Material Sense for the invitation and support!





The Utopian Office will be shown during Frame Works / An exhibition by Els & Nel at Friday Next Gallery!

During Frame Works Hannah Kindler will search for an Utopian moment. Can someone’s presence be valued by mutual connection in a shared and meaningful moment? How are function and production of an (art) work connected in its meaning? Through a conversation she has with a person, she seeks to build a connection between herself and the other, and thus creates new values. The conversation is to be seen as a form of self reflexion, engaging with each other, as form of networking, social process, form of art or to speak in terms of Joseph Beuys, as Social Sculpture, and above all as personal experience. Such a moment can be experienced during the exhibition. You are warmly invited to register for a conversation during the consultation hours of the Utopian Office. This (performative) moment of a one-on-one conversation will take about 15 - 30 min. The subject will be prepared by the Office.


Els & Nel for the invitation and support!





The Utopian Office at the Rietveld Graduation Show

Can a moment be utopian? Can I value someone´s presence, connect with someone in a moment which we share and which is meaningful to us? Can I, through framing, be a facilitator for a personal experience or a social interaction without organising it? How is the function and the production of an (art) work connected in its meaning? The long term project Ways to Spaces or How to Create a Personal Utopia; A Research to use Utopia as Method to facilitate a Situation is an attempt to sketch a sphere, a space or a micro utopia. The title already gives a hint in different directions. Firstly, Ways to Space, describing a space as a process that is very fragile and fugitive, a space created with someone ́s thoughts and presence. Secondly How to Create a Personal Utopia which consists of two terms - maybe very contrary to each other – Personal, being very self-centred, Utopia - in philosopher Ernst Bloch´s sense - as the expressions of deep-seated desire and as a claim to change societal structures. The terms are connected with the verb Create which means “evolve from one’s own thought or imagination, as a work of art or an invention”. It is an open structure with regard to the use of every small step we take towards a utopian direction. The project has taken place during the last 12 months, is going to be continued, and consists of a series of consciously lived moments which move between the everyday life and art. The following parameters are researched: value, pricing, use, exchange, ownership, personal sensual experience, creativity as capital, power relations, bottom up approaches, real effect, status, sphere, space, utopia, socially constructed traditions, everyday life, life as Gesamtkunstwerk. One of the moments can be experienced at the graduation show where you can register for a conversation during the consultation-hours of the utopian office.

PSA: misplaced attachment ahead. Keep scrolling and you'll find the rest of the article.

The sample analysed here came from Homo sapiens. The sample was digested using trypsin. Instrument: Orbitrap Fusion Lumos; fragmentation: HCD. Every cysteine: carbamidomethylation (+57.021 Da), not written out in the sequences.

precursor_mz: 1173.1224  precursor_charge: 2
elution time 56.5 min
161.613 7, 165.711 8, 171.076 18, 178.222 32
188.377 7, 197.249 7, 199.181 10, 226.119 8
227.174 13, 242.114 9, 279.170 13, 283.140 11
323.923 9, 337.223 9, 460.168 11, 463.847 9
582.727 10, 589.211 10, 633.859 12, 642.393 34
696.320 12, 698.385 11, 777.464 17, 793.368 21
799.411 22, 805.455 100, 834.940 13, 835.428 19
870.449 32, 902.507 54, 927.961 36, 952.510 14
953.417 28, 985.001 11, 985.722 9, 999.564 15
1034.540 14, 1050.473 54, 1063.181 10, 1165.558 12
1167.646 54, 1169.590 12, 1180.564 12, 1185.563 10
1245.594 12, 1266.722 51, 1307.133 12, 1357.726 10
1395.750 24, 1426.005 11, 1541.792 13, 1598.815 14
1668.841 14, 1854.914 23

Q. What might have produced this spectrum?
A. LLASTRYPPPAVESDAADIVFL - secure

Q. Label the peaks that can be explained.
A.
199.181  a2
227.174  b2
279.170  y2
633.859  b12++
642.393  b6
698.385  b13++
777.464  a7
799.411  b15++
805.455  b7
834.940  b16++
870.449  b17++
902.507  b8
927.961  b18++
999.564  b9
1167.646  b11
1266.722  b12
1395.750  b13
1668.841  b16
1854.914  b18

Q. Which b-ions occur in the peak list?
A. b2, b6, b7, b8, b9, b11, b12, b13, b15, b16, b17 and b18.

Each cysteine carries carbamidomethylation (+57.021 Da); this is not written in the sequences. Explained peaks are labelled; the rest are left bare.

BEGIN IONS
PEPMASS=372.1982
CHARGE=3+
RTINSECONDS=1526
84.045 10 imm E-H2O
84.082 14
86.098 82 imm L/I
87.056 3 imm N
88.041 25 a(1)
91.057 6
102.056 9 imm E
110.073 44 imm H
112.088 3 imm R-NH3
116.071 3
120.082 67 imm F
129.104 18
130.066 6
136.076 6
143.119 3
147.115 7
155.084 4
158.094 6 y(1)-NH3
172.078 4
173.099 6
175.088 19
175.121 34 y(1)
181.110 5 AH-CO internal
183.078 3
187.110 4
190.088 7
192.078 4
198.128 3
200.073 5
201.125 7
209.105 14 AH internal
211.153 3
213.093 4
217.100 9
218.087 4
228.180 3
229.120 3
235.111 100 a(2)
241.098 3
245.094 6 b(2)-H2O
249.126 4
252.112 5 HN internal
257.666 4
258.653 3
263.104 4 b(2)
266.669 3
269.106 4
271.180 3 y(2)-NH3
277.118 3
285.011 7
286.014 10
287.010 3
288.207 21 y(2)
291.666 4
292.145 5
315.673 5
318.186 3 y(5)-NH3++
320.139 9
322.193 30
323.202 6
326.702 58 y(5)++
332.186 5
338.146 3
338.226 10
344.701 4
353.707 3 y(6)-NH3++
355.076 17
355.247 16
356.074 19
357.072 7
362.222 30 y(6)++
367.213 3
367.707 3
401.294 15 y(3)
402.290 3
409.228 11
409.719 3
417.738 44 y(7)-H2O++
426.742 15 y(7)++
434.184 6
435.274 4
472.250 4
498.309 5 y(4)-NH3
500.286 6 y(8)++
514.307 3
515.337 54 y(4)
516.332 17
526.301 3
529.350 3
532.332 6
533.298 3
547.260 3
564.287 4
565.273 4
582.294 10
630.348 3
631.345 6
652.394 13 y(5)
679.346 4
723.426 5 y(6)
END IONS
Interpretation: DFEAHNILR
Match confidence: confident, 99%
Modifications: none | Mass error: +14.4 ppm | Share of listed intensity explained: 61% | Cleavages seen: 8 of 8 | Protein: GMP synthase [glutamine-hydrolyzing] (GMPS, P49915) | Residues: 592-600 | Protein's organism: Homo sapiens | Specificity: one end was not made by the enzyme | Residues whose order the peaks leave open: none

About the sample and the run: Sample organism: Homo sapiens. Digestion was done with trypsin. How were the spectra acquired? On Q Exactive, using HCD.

Object d´Art - The Value of Things to People at the Festival `What's the deal?´ in Munich

The work Object d´art - The value of things to people

by Moulsari Jain and Hannah Kindler

Hannah Kindler & Moulsari Jain share common ideas about artists questioning the status quo of our society, and challenging the way we live, and the things we accept as normal. Here, they collaborate to explore a common theme in their work and their lives: Value. What is it to different people, and who determines the scale of it? Are objects valued for the raw material that came from the earth, or are they valued for the human effort that went into making them useful objects, or even for the role they play in an individual’s life? And what happens when someone stops seeing the usefulness of an object, does it lose its value? The used, discarded objects are displayed as valuable pieces of art, acknowledging their existence and importance enough to be placed on a pedestal or in a frame. Their descriptions are the stories of the role they played in the lives and identities of the people that once owned them. The artists propose that these objects have a life and identity of their own, a story that involves the people who came across them and gave them purpose, but from whom they had to move on to the next phase of their lives, where they leave one owner in search of another. With them, however, they take their memories and experiences with their past owners forward into whatever future awaits them. Here, they pause to be acknowledged for their value, and all they have already added to the world by their existence. The artists re-evaluate the value of the physical objects in our lives, proposing this value system as a new and normal part of societal culture to aspire to, as a part of healthy living together on a planet we share and not just as disconnected individuals consuming and taking whatever we want from the earth.